Effective or efficient wastewater treatment is one of the key areas to work on for the UN’s SDG of providing clean water and sanitation by 2030. Water pollution is an ever growing concern for human and aquatic life sustenance, improper treatment of domestic and industrial wastewater leads to the quality deterioration of ground and surface water6. On the other hand, water scarcity due to the depletion of fresh water resources especially in the water stressed countries has put more emphasis on wastewater treatment issue7. Conventional wastewater treatment process involves  physical, chemical and biological procedures8 to remove harmful pollutants from the wastewater, however, a minute concentration of lethal pollutants is still present in most of the cases. This class of pollutants which are present in minute concentration (ngL-1 to µgL-1) and also left out untreated by the conventional processes is called as micro-pollutants9. Pharmaceutical compounds are the major contributors in this category due to the addition of advanced therapeutics for dealing with sophisticated and drug resistive diseases. Micro-pollutant treatment is currently one of the major area of research in wastewater treatment and researchers are exploring different routes through which we can get rid of these harmful compounds. Electrochemical advanced oxidation process (eAOP) is one of the methods which has great prospect to deal with this issue. It involves the supply of electrical energy to generate reactive oxygen species (ROS) which are hydroxyl radicals (OH*) in most of the cases, that directly attack the micro pollutants for their removal from the matrix10. Though the effect of degradation products on the efficiency of the system is still debatable and is being researched by the scientific community but, nonetheless, this process still holds the potential to remove micro-pollutants from the wastewater effectively.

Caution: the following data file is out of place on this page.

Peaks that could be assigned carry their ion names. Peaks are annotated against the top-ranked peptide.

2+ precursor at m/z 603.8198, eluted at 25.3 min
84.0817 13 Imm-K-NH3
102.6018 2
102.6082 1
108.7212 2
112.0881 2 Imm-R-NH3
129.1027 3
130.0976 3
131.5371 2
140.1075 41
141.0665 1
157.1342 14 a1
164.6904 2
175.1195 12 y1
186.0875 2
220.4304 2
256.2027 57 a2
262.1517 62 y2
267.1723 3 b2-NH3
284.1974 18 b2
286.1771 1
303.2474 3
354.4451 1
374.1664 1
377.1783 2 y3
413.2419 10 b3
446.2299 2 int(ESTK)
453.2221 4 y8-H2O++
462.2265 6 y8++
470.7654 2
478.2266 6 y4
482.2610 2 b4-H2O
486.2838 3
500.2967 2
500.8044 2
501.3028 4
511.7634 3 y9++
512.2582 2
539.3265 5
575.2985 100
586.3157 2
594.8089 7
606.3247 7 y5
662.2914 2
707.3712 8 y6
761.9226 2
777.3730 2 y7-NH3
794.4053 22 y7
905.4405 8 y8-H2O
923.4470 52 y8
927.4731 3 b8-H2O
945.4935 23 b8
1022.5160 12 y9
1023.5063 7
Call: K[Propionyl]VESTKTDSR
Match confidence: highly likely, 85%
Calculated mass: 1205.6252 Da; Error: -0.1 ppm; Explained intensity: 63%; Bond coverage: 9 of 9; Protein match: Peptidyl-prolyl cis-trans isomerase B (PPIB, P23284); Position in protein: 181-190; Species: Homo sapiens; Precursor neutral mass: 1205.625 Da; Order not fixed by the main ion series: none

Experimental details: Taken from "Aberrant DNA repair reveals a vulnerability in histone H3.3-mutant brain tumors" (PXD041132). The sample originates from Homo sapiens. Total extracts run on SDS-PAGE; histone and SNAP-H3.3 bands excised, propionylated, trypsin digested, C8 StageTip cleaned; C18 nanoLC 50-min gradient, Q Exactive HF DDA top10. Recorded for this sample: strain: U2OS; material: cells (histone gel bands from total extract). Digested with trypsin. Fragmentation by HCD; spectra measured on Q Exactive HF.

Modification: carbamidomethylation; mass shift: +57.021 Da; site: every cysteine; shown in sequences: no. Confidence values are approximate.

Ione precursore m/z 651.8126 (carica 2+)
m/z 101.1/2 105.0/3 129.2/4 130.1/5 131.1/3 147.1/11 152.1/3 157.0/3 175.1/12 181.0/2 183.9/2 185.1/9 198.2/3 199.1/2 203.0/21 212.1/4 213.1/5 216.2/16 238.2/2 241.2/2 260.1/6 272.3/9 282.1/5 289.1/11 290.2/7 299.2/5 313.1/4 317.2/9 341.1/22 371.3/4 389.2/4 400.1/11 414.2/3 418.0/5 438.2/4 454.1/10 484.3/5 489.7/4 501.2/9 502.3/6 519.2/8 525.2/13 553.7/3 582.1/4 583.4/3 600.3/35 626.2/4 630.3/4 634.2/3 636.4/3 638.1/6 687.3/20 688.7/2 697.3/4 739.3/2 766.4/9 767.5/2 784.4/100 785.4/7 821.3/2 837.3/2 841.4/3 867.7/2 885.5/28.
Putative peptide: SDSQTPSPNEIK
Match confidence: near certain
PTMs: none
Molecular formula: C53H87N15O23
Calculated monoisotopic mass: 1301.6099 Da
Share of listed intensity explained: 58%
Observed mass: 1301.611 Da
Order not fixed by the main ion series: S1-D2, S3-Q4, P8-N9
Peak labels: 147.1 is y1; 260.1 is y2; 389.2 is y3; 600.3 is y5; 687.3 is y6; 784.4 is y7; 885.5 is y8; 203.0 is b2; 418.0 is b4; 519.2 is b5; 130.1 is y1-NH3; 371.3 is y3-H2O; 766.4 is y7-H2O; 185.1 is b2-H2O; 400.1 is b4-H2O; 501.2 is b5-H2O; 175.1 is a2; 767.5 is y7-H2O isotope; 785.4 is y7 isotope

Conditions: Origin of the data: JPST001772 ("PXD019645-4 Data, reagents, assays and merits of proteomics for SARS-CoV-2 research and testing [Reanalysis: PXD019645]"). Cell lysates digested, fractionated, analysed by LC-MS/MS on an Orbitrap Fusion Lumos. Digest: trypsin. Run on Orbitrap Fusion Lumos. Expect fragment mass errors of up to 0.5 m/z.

To make the eAOPs more sustainable and eco-friendly, researchers have tried to use materials that can generate the OH* through incoming solar sunlight so that the dependence on providing the electricity from external sources can be minimized. Such materials which are used for this purpose are called as photocatalysts, these materials are activated by the incoming solar radiations and produce pair of holes and electrons (excitons) which are used to generate the OH* through the oxidation of water molecules adsorbed on the surface of photocatalytic material11. Figure 3 shows a simplified scheme in which sunlight produces ROS through exciton generation and the ultimate pollutant degradation with the help of ROS. The photocatalytic material is not involved directly in any chemical reaction, it just facilitates its occurrence by generating excitons, thus creating an eco-friendly system without the reliance on the electricity from external sources. In InnovEOX we are trying to develop such a wastewater treatment reactor which can independently operate on solar energy. Doesn’t it sound interesting? Let’s keep it as a curiosity for the next time.